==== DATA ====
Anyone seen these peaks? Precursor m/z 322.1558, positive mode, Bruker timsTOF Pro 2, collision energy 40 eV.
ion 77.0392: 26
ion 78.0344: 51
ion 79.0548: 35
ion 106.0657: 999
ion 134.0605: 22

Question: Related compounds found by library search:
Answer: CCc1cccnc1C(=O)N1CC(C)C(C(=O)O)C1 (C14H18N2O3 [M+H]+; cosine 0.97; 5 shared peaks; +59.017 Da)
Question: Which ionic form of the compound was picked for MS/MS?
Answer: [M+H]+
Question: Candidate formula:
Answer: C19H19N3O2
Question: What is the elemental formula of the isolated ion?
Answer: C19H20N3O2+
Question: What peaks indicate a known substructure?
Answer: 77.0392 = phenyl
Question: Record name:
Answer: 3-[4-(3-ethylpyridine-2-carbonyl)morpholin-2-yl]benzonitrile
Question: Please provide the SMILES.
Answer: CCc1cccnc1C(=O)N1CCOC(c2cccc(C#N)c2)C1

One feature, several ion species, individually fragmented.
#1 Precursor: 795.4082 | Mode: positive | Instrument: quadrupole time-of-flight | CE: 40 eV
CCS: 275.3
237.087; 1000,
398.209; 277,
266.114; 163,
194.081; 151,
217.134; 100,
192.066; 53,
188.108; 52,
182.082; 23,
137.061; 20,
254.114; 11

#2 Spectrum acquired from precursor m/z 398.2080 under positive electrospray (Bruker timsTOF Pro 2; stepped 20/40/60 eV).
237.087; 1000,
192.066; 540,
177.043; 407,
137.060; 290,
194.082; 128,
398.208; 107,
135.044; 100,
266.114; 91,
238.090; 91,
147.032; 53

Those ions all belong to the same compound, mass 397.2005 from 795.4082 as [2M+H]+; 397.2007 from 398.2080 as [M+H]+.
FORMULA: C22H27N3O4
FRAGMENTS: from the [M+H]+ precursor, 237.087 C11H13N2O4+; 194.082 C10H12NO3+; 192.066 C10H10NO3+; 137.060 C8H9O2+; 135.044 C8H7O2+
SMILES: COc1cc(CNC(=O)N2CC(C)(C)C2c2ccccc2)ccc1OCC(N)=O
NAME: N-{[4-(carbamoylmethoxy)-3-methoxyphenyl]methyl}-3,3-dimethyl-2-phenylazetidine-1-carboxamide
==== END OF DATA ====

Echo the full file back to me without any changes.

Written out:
Anyone seen these peaks? Precursor m/z 322.1558, positive mode, Bruker timsTOF Pro 2, collision energy 40 eV.
ion 77.0392: 26
ion 78.0344: 51
ion 79.0548: 35
ion 106.0657: 999
ion 134.0605: 22

Question: Related compounds found by library search:
Answer: CCc1cccnc1C(=O)N1CC(C)C(C(=O)O)C1 (C14H18N2O3 [M+H]+; cosine 0.97; 5 shared peaks; +59.017 Da)
Question: Which ionic form of the compound was picked for MS/MS?
Answer: [M+H]+
Question: Candidate formula:
Answer: C19H19N3O2
Question: What is the elemental formula of the isolated ion?
Answer: C19H20N3O2+
Question: What peaks indicate a known substructure?
Answer: 77.0392 = phenyl
Question: Record name:
Answer: 3-[4-(3-ethylpyridine-2-carbonyl)morpholin-2-yl]benzonitrile
Question: Please provide the SMILES.
Answer: CCc1cccnc1C(=O)N1CCOC(c2cccc(C#N)c2)C1

One feature, several ion species, individually fragmented.
#1 Precursor: 795.4082 | Mode: positive | Instrument: quadrupole time-of-flight | CE: 40 eV
CCS: 275.3
237.087; 1000,
398.209; 277,
266.114; 163,
194.081; 151,
217.134; 100,
192.066; 53,
188.108; 52,
182.082; 23,
137.061; 20,
254.114; 11

#2 Spectrum acquired from precursor m/z 398.2080 under positive electrospray (Bruker timsTOF Pro 2; stepped 20/40/60 eV).
237.087; 1000,
192.066; 540,
177.043; 407,
137.060; 290,
194.082; 128,
398.208; 107,
135.044; 100,
266.114; 91,
238.090; 91,
147.032; 53

Those ions all belong to the same compound, mass 397.2005 from 795.4082 as [2M+H]+; 397.2007 from 398.2080 as [M+H]+.
FORMULA: C22H27N3O4
FRAGMENTS: from the [M+H]+ precursor, 237.087 C11H13N2O4+; 194.082 C10H12NO3+; 192.066 C10H10NO3+; 137.060 C8H9O2+; 135.044 C8H7O2+
SMILES: COc1cc(CNC(=O)N2CC(C)(C)C2c2ccccc2)ccc1OCC(N)=O
NAME: N-{[4-(carbamoylmethoxy)-3-methoxyphenyl]methyl}-3,3-dimethyl-2-phenylazetidine-1-carboxamide